“Defending Burmese democracy is no longer a progressive, sexy cause.”
That may be at the heart of why Western governments still have not recognized Myanmar’s government-in-opposition that formed months after February’s military coup, according to David Frederic Camroux, an honorary senior research fellow at the Center for International Studies at Sciences Po in Paris.
In the weeks following the coup that overthrew the democratically-elected National League for Democracy (NLD) government and has since seen an installed military junta impose a brutal crackdown on anti-coup protests, Western governments were quick to condemn the putsch and impose sanctions on the military and its aligned businesses.
However, they stopped short of passing judgment on whether the junta was the new legitimate government of Myanmar, appealing only for it to allow the detained NLD politicians to return to power and for the junta to respect the outcome of the 2020 general election, which the military claims was rigged.
After several deposed and exiled NLD politicians, as well as representatives of the country’s numerous ethnic armies, formed the so-called National Unity Government (NUG) in mid-April, Western governments have refused to say whether they believe the NUG or the military junta is the tumultuous nation’s legitimate government.
International bodies have also sat on the fence. The World Health Organization and the International Red Cross, as well as the UN Human Rights Council, have temporarily dropped Myanmar from their summits so as not to have to choose between the rival junta and NUG delegations.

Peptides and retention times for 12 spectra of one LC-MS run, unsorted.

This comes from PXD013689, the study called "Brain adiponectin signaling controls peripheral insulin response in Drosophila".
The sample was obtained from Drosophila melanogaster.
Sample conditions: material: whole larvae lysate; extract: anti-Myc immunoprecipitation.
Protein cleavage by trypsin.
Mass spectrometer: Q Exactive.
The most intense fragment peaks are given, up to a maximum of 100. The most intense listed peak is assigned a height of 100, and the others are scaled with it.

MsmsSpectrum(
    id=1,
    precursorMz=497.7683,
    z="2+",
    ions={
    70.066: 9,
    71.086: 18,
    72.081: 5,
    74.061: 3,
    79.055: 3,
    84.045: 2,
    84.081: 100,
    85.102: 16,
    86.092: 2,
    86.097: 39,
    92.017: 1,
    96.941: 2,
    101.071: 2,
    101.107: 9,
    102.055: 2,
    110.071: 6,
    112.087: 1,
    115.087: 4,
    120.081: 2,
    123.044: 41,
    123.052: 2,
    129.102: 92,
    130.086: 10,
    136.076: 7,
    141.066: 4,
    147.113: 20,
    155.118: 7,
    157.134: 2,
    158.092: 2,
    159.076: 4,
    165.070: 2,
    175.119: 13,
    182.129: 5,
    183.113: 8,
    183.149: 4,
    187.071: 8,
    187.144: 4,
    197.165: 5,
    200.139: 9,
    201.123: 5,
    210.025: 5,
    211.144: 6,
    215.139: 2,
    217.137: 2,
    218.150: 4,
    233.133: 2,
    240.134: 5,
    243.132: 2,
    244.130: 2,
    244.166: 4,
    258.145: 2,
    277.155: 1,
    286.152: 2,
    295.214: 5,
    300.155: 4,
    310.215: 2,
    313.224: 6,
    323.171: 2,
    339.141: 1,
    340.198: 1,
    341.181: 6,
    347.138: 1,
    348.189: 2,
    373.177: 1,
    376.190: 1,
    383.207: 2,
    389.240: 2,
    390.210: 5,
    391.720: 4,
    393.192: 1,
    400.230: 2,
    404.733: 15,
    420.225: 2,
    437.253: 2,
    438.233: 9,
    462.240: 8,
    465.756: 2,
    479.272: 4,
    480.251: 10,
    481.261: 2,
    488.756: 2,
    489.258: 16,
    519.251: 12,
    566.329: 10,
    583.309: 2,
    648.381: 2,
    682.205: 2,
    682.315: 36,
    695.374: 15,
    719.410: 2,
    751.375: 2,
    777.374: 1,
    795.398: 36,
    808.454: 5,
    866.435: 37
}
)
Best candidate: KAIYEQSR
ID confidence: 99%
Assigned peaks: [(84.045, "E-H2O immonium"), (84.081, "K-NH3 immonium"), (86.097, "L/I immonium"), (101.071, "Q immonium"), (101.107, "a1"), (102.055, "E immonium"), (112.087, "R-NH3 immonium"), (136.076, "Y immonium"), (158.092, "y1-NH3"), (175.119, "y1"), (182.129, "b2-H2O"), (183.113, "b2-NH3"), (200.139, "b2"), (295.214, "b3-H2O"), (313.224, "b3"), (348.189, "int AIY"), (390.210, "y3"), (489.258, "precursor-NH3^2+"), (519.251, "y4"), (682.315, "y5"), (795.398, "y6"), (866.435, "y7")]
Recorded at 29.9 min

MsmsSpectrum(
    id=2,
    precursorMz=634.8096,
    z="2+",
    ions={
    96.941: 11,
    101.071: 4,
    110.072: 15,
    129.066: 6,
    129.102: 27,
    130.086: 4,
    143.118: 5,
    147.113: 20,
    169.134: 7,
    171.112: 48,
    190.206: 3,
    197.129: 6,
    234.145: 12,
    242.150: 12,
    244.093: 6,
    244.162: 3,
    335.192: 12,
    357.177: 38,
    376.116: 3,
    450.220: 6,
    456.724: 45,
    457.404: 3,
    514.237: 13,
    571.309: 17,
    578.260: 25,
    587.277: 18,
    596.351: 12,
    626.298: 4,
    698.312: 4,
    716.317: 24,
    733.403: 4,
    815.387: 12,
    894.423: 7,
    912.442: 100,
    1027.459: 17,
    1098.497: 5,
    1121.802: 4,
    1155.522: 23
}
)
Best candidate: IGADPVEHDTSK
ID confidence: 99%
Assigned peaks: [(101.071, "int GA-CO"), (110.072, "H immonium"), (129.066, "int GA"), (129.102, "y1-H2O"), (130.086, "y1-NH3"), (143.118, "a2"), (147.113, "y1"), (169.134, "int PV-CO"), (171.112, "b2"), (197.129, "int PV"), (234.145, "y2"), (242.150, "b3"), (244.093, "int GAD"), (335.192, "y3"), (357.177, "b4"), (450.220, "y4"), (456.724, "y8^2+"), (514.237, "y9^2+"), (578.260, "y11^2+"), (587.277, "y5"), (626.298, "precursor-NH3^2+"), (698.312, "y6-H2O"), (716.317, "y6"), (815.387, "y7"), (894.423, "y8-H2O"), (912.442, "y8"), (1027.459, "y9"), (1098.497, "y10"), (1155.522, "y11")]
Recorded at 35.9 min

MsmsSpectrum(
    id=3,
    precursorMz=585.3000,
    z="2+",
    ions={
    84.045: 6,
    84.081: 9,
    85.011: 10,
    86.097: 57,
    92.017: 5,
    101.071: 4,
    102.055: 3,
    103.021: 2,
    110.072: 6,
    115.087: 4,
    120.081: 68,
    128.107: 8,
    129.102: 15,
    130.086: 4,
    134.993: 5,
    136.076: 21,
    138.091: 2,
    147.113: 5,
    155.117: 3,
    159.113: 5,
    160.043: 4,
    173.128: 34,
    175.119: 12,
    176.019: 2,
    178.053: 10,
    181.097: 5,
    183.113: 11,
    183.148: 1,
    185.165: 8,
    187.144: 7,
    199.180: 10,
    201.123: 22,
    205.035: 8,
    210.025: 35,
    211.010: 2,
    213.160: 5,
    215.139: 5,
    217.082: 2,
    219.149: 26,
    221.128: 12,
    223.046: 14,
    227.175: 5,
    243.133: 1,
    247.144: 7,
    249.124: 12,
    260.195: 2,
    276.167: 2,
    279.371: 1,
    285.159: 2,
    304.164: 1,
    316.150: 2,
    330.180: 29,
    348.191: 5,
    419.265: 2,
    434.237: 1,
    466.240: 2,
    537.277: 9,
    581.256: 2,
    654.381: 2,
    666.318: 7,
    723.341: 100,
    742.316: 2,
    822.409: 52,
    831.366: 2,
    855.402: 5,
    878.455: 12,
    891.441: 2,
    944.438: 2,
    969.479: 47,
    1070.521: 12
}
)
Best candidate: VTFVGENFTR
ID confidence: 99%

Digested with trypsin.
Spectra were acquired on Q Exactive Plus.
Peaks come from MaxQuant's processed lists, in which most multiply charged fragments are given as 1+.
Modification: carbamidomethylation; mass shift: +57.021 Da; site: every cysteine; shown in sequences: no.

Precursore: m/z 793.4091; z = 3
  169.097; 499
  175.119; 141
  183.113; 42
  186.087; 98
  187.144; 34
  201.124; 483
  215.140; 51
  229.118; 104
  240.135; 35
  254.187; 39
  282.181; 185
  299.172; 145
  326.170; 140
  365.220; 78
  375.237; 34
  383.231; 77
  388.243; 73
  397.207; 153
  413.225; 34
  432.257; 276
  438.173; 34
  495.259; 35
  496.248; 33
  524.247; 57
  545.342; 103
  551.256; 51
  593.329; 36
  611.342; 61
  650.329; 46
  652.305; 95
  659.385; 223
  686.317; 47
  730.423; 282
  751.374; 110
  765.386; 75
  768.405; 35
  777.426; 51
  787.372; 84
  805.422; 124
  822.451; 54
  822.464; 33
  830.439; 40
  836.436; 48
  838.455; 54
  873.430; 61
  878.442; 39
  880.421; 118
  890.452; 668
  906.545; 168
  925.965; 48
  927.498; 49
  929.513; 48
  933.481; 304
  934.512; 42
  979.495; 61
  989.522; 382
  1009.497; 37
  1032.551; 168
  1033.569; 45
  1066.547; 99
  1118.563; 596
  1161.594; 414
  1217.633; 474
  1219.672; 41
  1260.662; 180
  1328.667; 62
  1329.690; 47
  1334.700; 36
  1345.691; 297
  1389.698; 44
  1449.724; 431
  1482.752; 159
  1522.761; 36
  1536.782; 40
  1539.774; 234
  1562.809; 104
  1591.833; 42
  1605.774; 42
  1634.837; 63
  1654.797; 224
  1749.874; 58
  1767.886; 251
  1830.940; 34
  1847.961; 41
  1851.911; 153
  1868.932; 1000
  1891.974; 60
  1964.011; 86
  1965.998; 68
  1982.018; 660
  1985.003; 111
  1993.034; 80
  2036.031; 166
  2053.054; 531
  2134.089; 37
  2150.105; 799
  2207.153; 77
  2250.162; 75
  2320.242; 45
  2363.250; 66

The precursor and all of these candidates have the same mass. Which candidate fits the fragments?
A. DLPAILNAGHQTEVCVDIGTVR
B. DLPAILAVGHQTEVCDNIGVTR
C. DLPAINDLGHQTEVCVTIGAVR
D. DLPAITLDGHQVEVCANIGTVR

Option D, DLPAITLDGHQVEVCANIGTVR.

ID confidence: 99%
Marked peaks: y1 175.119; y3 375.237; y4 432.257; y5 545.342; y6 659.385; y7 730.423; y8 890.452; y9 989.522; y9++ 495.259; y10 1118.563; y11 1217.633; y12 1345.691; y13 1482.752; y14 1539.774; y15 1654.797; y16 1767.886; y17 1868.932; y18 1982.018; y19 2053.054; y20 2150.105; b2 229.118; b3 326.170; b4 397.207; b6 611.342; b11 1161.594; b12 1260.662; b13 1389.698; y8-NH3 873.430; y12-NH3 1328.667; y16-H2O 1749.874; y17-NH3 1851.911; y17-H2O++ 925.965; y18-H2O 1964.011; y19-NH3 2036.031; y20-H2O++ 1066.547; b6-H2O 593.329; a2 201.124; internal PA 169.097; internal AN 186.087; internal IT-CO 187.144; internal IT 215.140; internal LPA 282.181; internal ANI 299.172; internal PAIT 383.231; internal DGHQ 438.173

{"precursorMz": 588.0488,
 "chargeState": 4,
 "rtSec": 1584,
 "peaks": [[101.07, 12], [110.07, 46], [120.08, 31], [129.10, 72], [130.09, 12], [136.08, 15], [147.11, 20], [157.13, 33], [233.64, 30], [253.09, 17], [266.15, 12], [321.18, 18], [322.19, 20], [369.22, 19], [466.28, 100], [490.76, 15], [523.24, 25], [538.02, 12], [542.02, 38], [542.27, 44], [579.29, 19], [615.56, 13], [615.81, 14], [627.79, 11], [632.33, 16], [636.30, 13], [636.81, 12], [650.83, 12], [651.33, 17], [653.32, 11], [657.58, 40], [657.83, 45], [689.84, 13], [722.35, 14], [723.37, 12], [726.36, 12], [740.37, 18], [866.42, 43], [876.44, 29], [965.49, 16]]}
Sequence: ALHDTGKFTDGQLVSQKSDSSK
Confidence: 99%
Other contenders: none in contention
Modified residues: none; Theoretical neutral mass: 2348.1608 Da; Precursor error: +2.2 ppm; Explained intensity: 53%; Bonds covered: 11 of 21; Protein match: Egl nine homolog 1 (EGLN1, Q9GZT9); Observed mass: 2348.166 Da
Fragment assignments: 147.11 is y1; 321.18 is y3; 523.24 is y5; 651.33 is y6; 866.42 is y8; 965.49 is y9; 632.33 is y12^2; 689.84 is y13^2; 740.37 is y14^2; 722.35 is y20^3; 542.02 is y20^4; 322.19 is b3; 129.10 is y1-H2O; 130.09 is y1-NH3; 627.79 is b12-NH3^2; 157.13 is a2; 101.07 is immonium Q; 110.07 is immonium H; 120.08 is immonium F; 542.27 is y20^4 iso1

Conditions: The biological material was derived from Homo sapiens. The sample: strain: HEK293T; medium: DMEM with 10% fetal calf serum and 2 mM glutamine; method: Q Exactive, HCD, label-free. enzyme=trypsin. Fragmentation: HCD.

On the one hand, there are straightforward reasons to explain the hesitancy of Western democracies: It’s far more convenient for them to take a wait-and-see approach to Myanmar’s evolving post-coup chaos.
“Many of the Western democracies opened embassies based in Yangon during the 10-year period of civilian rule, meaning a decision to recognize the NUG would also result in a closure of their embassy,” said Phil Robertson, deputy director of Human Rights Watch’s Asia Division.
“The governments and their diplomats are currently loath to do anything they see as possibly shutting them out of any opportunity to influence the situation on the ground in Myanmar,” he added.
That is especially true since Russia and to a lesser extent China – both of which have de facto recognized the military junta – have increased their influence in Naypyidaw since the coup. For Moscow, it has now achieved its long-standing goal of gaining a foothold in Southeast Asia by drawing closer to the Tatmadaw, as the Myanmar military is known.
If a powerful Western democracy was to formally recognize the NUG as Myanmar’s legitimate government, it would forfeit whatever leverage it has in Naypyidaw, allowing Moscow and Beijing even more influence over the country, analysts say.